D-E-F DCT Indl DDR Corp DR Horton DSW Inc s DTE DanaHldg Danaher

7.82 16.32 21.67 35.44 73.19 22.38 73.87

+.05 +.08 +.43 +.26 +.27 +.28 +.43

-.10 -.03 +.25 -2.14 +1.67 +.06 -1.33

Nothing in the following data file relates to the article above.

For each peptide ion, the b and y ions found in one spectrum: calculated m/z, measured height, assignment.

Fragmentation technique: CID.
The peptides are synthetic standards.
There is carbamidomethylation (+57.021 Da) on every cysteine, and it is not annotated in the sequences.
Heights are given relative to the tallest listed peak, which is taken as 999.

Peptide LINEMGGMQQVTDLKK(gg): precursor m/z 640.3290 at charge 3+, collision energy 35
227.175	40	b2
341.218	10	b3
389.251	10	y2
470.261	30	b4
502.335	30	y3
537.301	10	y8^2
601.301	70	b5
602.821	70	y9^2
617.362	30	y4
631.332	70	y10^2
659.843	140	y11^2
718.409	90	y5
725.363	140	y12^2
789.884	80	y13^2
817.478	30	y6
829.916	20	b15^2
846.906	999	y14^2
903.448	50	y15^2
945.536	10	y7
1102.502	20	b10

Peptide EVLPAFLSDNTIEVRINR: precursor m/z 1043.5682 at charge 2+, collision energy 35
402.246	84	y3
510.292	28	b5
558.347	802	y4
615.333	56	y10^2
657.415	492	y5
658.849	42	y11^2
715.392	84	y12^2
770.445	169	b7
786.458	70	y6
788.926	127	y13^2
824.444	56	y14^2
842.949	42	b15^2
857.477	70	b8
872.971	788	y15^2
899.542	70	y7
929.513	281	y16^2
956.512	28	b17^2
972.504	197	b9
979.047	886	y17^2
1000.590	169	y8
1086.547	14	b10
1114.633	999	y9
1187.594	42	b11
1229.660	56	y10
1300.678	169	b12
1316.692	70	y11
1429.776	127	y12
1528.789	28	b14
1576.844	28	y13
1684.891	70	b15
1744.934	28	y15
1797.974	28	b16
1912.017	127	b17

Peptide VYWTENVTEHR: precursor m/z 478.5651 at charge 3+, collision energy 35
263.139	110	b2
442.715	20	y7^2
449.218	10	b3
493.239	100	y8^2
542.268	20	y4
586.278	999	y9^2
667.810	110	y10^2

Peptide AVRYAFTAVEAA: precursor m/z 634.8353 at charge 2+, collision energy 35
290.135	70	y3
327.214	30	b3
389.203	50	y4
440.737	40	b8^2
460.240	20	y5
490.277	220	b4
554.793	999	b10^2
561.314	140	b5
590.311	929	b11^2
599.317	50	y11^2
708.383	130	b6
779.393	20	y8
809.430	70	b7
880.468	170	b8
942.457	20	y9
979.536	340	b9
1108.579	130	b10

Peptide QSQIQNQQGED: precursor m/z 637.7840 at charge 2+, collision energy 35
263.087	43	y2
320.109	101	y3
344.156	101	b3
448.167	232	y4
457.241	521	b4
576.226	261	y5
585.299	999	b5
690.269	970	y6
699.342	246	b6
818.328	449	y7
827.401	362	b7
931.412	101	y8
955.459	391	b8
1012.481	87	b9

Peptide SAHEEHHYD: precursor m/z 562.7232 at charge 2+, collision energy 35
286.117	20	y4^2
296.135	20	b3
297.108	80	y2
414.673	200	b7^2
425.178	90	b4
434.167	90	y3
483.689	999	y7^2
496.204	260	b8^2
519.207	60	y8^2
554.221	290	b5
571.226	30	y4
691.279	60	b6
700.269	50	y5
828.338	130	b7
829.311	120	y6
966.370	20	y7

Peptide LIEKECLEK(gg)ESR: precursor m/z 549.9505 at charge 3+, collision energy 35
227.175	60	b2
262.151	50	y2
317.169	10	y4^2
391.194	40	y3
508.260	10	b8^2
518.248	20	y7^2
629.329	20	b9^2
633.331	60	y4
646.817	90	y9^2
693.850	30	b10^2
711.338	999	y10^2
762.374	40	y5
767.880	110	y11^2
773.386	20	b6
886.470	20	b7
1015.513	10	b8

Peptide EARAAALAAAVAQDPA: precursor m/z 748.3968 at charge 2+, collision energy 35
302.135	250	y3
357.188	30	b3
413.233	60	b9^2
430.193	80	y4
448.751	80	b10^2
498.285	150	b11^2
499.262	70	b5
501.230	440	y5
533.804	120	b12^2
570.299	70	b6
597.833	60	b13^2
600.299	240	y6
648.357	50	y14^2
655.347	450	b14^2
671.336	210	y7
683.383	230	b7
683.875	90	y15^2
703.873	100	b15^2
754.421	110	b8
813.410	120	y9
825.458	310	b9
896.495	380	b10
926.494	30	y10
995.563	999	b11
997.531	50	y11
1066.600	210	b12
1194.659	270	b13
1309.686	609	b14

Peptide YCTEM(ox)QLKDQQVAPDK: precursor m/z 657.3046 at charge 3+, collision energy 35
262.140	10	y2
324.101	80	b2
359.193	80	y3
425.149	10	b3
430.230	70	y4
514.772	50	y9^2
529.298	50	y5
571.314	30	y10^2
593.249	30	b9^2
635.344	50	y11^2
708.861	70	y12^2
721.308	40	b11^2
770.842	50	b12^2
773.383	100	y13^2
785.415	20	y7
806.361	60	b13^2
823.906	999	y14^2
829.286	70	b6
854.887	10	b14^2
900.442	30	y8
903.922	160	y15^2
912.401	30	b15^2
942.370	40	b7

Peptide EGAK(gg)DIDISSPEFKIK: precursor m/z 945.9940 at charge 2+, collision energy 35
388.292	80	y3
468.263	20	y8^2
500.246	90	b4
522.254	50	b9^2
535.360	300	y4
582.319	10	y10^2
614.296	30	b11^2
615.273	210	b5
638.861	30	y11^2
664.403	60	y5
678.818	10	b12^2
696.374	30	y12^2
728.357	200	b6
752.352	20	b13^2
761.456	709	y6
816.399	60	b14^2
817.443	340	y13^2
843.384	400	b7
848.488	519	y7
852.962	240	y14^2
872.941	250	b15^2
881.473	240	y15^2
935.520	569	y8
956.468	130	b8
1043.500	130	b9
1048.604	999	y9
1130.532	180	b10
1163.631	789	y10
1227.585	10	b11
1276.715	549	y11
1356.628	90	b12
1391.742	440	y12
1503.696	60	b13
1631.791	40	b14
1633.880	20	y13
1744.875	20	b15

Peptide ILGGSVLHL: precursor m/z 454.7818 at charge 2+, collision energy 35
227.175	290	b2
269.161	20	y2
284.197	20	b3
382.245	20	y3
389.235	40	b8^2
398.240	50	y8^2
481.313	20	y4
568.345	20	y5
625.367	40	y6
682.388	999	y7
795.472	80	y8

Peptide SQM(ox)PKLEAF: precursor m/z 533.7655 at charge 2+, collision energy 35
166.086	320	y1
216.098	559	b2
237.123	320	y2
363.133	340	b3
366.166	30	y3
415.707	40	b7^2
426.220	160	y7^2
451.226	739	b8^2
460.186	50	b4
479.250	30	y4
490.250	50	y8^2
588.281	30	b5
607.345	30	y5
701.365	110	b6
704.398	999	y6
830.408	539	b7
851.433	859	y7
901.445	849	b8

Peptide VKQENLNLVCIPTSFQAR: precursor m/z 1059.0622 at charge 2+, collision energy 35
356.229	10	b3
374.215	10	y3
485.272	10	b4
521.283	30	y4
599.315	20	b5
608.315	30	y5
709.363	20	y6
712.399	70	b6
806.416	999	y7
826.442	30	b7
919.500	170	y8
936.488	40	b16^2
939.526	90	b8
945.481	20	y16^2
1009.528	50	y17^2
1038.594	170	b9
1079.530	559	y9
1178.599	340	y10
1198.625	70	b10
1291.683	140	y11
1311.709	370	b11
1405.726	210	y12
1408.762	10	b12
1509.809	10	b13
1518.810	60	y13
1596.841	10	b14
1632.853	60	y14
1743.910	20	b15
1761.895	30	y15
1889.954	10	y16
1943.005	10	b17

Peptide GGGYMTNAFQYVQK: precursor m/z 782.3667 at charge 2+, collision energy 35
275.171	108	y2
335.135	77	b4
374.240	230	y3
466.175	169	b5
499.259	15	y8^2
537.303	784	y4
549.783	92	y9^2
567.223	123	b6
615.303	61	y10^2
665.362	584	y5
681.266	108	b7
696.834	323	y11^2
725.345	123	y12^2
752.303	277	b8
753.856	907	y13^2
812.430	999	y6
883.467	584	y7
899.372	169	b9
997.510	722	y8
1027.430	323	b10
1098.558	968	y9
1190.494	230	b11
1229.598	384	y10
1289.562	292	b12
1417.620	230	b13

Darden 50.62 +.43 Darling 19.50 +.14 DaVitaH s 68.45 +.06 DeanFds rs 15.24 +.53 Deere 88.75 +.89 Delek 28.43 -.22 DelphiAuto 66.74 +1.07 DeltaAir 33.53 -.60 DenburyR 16.67 +.30 DeutschBk 44.32 +.46 DevonE 65.79 +1.10 DiaOffs 47.92 +.83 DiamRk 11.67 -.05 DicksSptg 55.60 +.37 DigitalRlt 53.50 +.34 DigitalGlb 28.21 ... DirSPBr rs 31.55 -.44 DxGldBll rs 36.86 +1.22 DxFinBr rs 20.14 -.18 DxEMBr rs 40.37 -.80 DxSCBr rs 16.49 -.01 DirGMnBull 21.81 +.45 DxEMBll s 25.55 +.51 DxFnBull s 91.58 +.69 DirDGdBr s 24.45 -.91 DxSCBull s 74.27 +.07 DxSPBull s 64.52 +.84 Discover 57.51 +.43 Disney 78.99 +.51 DollarGen 55.40 -.27 DomRescs 71.09 +.14 Dover 80.99 +.45 DowChm 48.20 +.21 DrPepSnap 53.95 +.23 DuPont 66.62 +.05 DukeEngy 70.44 +.02 DukeRlty 16.65 +.14 E-CDang 13.90 +.30 E-House 12.02 +.20 EMC Cp 27.48 +.17 EOG Res 197.16 +3.70 EPL O&G 38.63 -.12 EQT Corp 98.53 +1.69 EastChem 85.60 +1.21 Eaton 74.23 +.93 Ecolab 106.23 +.03 EdisonInt 55.29 +1.40 EducRlty 9.83 +.03 EdwLfSci 71.16 -.10 ElPasoPpl 29.99 +.56 EldorGld g 5.81 +.05 EmersonEl 66.76 +.56 EnCana g 21.42 +.18 EndvrIntl 3.38 +.01 EndvSilv g 4.53 +.20 EngyTEq s 46.71 +.91 ENSCO 52.89 +.32 Entergy 66.65 +.05 Entravisn 6.40 +.25 EqtyRsd 57.39 +.20 EsteeLdr 66.73 -.50 EverydyH n 13.50 ... ExcoRes 5.51 +.24 Exelis 18.32 +.04 Exelon 33.29 +.47 Express 15.99 +.19 ExterranH 43.74 -.31 ExxonMbl 97.70 +1.46 FMC Corp 76.45 -.70 FMC Tech 52.41 +.70 FNBCp PA 13.14 +.05 FamilyDlr 57.76 +.27 FedExCp 132.01 -.10 FedInvst 30.71 -.13 FibriaCelu 11.06 +.16 FidlNFin 31.14 +.11 FidNatInfo 52.89 +.56 n 40.33 +1.18 FstHorizon 12.11 +.12 FstInRT 19.25 +.24 FMajSilv g 10.00 +.06 FstRepBk 53.75 +.72 FTDJInet 58.82 +.05 FirstEngy 34.08 +.53 FlowrsFd s 21.00 +.09 Flowserv s 76.13 +1.00 Fluor 76.41 +.69 FootLockr 46.13 +.87 FordM 15.45 +.20 ForestLab 91.54 +.34 ForestOil 1.90 +.05 Fortress 7.20 -.06 FBHmSec 41.79 +1.59 FrankRes s 53.67 +.62 FMCG 32.86 +.45 Freescale 23.68 +.23 Fusion-io 10.37 -.27